Gay was born on January 22, 1856 in Hingham, Massachusetts. In 1875, he began his formal training as a painter, joining a studio on Tremont Street to draw from live models. Like many young painters in Boston, Walter Gay sought the guidance of William Morris Hunt, the influential teacher and painter who had enlightened the country about Jean François Millet and the Barbizon School. Hunt encouraged Gay to follow the path he himself had taken with Gay's uncle, Winkworth Allen Gay, and seek instruction in France. With earnings from a few picture sales supplemented by financial help from new patrons, Gay headed to Paris in 1876; he immediately entered the atelier of Léon Bonnat, where he soon met lifelong friend, John Singer Sargent.
France would be Gay's home from then on. As he and his wife Matilda prospered, they were able to keep an apartment in Paris as well as Le Bréau, an 18th century chateau near the Fontainebleau forest. The expatriate couple thrived within a wide social circle that included many American and French artists and writers: James McNeill Whistler, Mary Cassatt, Edith Wharton, and Henry James, among them. When the artist died in 1937, he was dubbed the "Dean of American Painters in France" in his New York Times obituary.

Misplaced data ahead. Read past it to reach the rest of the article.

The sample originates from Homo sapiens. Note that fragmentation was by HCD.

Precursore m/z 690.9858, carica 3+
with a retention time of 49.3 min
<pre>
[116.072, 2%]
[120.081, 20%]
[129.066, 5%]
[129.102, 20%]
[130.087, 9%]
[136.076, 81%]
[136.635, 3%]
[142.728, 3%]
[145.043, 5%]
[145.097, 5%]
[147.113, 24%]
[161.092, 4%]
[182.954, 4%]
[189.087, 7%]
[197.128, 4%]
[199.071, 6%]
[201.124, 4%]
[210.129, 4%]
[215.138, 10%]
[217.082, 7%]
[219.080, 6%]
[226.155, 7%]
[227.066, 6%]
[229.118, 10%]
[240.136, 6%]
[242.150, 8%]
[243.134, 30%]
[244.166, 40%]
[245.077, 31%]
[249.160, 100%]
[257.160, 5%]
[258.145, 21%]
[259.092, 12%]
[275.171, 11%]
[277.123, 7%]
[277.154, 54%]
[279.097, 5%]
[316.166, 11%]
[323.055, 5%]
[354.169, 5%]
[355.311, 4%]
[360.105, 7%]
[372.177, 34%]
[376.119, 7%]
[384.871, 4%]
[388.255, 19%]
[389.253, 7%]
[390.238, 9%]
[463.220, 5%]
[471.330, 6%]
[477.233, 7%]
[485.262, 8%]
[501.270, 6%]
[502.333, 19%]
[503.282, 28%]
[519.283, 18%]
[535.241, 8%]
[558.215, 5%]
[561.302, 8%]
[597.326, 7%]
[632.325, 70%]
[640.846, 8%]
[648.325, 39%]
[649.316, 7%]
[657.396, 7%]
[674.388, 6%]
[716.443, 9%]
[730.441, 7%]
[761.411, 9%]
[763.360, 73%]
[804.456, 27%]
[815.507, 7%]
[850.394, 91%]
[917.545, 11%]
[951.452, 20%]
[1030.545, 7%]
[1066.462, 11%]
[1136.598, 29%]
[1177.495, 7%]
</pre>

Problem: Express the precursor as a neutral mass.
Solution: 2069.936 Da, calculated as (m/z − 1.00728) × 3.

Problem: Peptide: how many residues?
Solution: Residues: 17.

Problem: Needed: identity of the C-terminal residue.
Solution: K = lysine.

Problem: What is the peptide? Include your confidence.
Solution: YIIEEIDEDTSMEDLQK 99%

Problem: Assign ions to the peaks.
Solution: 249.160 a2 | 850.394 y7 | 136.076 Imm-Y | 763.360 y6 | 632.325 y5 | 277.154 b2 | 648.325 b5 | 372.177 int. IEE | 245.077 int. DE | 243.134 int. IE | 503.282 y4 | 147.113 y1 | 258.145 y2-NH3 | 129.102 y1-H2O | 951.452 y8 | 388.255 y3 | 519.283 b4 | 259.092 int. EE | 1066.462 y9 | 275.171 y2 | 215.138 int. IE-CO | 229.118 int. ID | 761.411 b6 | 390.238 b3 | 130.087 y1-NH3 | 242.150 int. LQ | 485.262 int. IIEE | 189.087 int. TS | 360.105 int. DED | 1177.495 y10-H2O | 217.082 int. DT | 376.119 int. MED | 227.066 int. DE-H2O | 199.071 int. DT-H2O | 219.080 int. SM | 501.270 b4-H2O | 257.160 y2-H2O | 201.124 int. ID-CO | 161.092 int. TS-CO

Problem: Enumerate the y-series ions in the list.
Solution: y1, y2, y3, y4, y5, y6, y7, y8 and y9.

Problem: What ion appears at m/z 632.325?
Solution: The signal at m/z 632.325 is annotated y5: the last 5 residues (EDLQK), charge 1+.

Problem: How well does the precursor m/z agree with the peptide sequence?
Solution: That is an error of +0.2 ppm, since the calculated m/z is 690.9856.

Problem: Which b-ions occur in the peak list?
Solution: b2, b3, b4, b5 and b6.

Museums and Public Collections
Art Institute of Chicago, Illinois
Carnegie Museum of Art, Pittsburgh, Pennsylvania
Cleveland Museum of Art, Ohio
Fine Arts Museum of San Francisco, California
Frick Art and Historical Center, Pittsburgh, Pennsylvania
Harvard University Art Museums, Cambridge, Massachusetts
Metropolitan Museum of Art, New York
Musee D'Orsay, Paris
Philadelphia Museum of Art, Pennsylvania
Smithsonian American Art Museum, Washington, D.C.